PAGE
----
Air Canada Told The DOT It Was Ok To Commit Fraud, The U.S. Government Response Was Brutal

The U.S. government proposed to fine Air Canada $25.55 million for selling tickets to customers, cancelling their flights, and refusing to issue refunds. When customers complained to the Department of Transportation, Air Canada claimed they weren’t subject to U.S. law. And Air Canada sought to dismiss the fine arguing that, despite U.S. government claims, the law doesn’t require refunding customers when an airline fails to provide the paid-for service anyway.

The response from the Department of Transportation to this nonsense is brutal, in typical understated legal-speak of course.

Air Canada attempts to argue that its practice was indeed fair, and that the Office of Hearings cannot possibly find otherwise as a matter of law. To reach this remarkable conclusion, Air Canada relies on three arguments:

(1) OACP relied on nonbinding guidance;
(2) OACP brought this case without adequate notice; and
(3) Air Canada’s no-refund policy is consistent with Canadian law and its own contract of carriage.

These first two arguments are false and have no foundation or basis in fact, and the third argument is irrelevant and is used by the carrier to divert attention away from how the carrier harmed consumers by deciding to keep their money without providing the service that they paid for.

Air Canada is now looking to come to a settlement with the U.S. government. Expect them to agree that they’re subject to U.S. law when they fly to the U.S. and sell tickets to consumers in the U.S. (duh), that refunds are required when they cancel flights (anything else is fraud), but that the amount they actually pay in fines will be substantially lower.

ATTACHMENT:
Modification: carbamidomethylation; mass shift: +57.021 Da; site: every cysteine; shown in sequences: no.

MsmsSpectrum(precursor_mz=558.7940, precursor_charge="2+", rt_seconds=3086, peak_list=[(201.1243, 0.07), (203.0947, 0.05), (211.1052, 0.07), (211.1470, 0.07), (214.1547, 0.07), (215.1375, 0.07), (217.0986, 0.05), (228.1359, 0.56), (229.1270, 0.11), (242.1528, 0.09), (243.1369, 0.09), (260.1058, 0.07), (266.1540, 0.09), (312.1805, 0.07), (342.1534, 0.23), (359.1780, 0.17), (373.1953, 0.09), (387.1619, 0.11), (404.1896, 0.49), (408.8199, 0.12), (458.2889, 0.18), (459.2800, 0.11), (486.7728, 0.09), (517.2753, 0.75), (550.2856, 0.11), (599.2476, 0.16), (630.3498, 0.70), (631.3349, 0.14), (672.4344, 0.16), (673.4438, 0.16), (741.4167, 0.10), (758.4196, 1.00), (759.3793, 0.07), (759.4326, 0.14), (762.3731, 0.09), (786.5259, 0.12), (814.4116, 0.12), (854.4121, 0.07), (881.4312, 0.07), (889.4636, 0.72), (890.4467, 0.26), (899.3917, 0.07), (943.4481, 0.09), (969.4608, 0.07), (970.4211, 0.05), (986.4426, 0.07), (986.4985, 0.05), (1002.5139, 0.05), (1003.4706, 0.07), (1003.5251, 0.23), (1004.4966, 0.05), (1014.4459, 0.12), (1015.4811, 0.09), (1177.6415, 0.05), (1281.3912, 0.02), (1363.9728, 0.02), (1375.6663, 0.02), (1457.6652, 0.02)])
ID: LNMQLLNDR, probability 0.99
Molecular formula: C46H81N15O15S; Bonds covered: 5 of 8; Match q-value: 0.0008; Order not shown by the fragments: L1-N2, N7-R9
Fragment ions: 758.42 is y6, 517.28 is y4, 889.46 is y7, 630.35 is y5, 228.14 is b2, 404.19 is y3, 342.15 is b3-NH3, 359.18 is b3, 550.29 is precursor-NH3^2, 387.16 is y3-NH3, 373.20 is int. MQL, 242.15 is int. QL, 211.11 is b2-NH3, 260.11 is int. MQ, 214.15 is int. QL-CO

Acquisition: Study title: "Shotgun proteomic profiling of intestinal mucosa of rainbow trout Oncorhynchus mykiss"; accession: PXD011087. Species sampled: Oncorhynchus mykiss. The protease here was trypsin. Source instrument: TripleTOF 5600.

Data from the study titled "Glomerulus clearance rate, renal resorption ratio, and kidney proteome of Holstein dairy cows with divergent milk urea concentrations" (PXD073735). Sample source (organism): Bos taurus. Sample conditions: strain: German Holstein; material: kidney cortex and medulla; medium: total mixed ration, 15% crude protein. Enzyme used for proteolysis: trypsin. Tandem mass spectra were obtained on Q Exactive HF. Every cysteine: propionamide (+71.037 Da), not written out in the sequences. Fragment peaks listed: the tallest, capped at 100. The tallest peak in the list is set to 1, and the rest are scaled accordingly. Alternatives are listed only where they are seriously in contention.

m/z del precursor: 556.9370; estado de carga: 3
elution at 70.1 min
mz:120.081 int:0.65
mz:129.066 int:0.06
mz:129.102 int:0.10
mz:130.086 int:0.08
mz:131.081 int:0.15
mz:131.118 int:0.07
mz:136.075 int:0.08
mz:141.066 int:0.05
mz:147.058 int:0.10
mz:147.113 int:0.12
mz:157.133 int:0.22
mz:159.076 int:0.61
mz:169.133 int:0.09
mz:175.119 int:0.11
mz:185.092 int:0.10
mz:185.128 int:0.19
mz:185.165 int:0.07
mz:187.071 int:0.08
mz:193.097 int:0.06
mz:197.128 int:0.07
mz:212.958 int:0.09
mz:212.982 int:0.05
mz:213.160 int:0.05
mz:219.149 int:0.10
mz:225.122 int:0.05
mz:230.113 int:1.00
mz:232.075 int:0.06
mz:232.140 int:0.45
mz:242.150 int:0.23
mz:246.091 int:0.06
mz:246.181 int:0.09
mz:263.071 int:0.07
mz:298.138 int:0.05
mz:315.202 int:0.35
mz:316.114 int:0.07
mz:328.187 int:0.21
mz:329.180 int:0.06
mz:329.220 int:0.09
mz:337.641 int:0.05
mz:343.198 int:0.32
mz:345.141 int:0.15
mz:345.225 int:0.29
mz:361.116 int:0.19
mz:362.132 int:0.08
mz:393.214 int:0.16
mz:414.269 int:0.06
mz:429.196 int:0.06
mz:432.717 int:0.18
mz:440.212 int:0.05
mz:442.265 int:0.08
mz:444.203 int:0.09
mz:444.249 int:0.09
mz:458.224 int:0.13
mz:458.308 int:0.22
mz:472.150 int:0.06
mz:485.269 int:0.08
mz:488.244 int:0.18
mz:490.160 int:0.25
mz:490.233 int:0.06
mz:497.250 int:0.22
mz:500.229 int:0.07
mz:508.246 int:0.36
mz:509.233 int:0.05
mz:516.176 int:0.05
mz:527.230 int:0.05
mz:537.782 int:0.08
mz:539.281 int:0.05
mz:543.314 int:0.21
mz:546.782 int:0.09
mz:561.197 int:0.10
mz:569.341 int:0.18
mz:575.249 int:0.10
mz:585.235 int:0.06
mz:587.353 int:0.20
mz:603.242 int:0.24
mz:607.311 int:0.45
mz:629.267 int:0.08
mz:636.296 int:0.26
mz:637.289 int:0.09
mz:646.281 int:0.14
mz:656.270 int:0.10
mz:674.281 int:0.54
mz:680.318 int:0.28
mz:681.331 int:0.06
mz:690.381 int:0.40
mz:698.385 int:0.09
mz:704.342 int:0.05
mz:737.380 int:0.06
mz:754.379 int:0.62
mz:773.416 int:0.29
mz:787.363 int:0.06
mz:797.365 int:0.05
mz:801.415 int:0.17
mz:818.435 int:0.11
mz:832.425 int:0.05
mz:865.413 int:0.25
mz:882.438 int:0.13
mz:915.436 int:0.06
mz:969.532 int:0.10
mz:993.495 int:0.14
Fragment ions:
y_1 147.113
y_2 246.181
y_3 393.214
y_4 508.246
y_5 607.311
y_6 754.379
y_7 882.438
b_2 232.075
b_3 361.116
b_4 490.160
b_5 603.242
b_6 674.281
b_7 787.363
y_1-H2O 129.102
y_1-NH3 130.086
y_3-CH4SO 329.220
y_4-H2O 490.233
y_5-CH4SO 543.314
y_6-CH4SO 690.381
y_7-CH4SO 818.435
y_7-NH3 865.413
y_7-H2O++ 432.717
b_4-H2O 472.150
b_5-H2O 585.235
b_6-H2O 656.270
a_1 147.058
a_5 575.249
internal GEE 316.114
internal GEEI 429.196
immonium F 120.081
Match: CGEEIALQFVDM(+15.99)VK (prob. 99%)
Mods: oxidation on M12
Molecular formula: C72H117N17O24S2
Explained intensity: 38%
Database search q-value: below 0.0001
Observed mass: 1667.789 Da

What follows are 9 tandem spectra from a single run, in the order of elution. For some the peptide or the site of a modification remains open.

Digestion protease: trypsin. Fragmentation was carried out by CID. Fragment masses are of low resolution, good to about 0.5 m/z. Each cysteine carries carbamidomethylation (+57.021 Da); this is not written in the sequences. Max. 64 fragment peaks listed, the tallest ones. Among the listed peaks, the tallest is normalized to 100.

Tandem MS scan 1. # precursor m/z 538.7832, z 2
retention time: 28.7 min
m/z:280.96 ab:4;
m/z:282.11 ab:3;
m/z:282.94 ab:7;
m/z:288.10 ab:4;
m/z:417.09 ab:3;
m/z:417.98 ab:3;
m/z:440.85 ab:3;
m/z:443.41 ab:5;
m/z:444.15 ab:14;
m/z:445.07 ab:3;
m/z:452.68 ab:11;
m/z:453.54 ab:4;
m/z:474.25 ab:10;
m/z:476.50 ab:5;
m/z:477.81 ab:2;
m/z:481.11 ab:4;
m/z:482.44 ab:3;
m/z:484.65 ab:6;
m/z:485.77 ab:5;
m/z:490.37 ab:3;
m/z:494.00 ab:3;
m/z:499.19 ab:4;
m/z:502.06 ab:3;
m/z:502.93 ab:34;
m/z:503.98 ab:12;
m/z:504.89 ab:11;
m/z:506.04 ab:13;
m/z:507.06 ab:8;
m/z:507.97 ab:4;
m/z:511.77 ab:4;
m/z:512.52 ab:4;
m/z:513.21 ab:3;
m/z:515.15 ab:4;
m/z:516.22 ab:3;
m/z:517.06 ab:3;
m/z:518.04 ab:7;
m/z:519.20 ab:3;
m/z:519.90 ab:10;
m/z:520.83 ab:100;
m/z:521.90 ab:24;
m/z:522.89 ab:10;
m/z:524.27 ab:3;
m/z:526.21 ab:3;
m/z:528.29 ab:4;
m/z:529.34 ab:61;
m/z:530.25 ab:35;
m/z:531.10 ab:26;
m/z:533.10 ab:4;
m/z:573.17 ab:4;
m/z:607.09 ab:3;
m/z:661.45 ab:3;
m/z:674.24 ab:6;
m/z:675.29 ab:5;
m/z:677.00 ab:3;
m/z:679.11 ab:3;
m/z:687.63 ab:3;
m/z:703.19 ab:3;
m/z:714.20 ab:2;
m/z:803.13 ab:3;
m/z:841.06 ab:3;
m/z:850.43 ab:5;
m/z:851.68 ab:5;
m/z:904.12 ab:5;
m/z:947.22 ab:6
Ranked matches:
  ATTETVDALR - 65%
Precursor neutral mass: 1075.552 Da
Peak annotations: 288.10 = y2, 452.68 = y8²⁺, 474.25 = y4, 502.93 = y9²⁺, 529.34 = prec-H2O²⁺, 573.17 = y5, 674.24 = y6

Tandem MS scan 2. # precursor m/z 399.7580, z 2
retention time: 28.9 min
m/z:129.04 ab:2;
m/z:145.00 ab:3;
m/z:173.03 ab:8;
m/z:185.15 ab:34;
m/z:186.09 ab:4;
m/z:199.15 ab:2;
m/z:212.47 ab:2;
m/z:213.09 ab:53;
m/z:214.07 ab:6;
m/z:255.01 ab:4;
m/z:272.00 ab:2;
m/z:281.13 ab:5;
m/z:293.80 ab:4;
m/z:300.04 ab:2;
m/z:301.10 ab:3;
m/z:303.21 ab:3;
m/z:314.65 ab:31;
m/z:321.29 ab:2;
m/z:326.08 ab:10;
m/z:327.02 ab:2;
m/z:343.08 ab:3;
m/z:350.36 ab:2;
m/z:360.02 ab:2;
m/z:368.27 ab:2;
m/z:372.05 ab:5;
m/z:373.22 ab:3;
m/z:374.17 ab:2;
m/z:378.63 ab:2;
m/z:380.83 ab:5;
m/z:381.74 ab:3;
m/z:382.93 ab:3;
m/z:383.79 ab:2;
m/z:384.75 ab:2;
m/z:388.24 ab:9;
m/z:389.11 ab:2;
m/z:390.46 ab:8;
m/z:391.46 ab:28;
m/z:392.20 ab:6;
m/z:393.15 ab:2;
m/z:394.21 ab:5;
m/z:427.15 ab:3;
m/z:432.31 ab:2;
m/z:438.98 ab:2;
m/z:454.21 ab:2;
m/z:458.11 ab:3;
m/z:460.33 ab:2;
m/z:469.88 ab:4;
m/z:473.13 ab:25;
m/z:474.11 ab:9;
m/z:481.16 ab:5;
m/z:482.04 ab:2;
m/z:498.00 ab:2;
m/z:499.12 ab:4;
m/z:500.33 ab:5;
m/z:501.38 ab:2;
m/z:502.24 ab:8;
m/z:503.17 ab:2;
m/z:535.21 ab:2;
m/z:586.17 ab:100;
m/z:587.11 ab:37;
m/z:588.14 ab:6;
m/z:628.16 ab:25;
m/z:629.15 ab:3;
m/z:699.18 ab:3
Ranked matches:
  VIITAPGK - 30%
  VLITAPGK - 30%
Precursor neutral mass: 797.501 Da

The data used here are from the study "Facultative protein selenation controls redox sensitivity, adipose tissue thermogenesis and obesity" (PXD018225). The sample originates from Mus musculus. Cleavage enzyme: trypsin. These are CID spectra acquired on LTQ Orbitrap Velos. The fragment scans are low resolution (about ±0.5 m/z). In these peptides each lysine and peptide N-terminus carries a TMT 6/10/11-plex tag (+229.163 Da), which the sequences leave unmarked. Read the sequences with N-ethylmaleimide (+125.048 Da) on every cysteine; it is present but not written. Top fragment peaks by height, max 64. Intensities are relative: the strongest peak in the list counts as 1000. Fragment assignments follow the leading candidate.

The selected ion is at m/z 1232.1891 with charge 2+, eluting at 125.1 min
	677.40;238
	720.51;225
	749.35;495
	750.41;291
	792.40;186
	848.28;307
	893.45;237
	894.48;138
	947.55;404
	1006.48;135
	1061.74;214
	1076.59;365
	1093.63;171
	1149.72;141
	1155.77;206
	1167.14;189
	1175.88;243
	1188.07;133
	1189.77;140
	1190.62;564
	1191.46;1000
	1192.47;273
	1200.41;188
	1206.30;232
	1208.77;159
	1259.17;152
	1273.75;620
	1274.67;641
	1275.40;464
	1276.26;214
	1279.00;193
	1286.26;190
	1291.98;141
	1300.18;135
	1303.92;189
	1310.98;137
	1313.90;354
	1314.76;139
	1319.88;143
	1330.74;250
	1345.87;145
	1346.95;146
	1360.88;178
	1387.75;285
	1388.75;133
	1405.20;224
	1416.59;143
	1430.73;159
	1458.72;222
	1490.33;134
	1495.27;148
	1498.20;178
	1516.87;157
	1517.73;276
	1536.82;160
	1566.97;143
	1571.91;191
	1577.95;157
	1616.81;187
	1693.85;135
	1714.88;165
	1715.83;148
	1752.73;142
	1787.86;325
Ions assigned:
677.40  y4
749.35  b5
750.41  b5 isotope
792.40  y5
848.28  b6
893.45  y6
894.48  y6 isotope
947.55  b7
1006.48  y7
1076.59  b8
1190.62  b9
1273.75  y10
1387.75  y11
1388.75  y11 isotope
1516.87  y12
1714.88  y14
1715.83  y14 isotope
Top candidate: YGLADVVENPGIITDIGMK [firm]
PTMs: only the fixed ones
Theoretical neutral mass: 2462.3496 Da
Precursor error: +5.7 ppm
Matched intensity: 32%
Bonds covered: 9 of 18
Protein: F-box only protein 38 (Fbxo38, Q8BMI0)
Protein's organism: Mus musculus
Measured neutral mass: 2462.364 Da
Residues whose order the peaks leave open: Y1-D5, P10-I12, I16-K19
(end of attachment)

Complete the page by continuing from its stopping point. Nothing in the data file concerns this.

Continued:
They’ll no doubt get credit for the refunds they’ve actually provided to customers, something they did only after the Canadian government shelled out subsidies to them much larger than the refund amounts and made refunds a condition of picking taxpayer pockets up North.

At this point what matters is a recognition that defrauding customers may be acceptable under Canadian law but it’s not ok here, and that customers need to remember and be reminded that Air Canada was a bad actor throughout the pandemic. Of course United was as well – but they buckled under pressure from the DOT.

(HT: @travel33t)

About Gary Leff

Gary Leff is one of the foremost experts in the field of miles, points, and frequent business travel - a topic he has covered since 2002. Co-founder of frequent flyer community InsideFlyer.com, emcee of the Freddie Awards, and named one of the "World's Top Travel Experts" by Conde' Nast Traveler (2010-Present) Gary has been a guest on most major news media, profiled in several top print publications, and published broadly on the topic of consumer loyalty. More About Gary »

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Comments

  1. Simple solution is fine them heavily and ban them from flying to the US for a certain time period.

  2. The reopening of Canada to vaccinated Americans was done so that Air Canada can get enough ticket sales to pay the fine.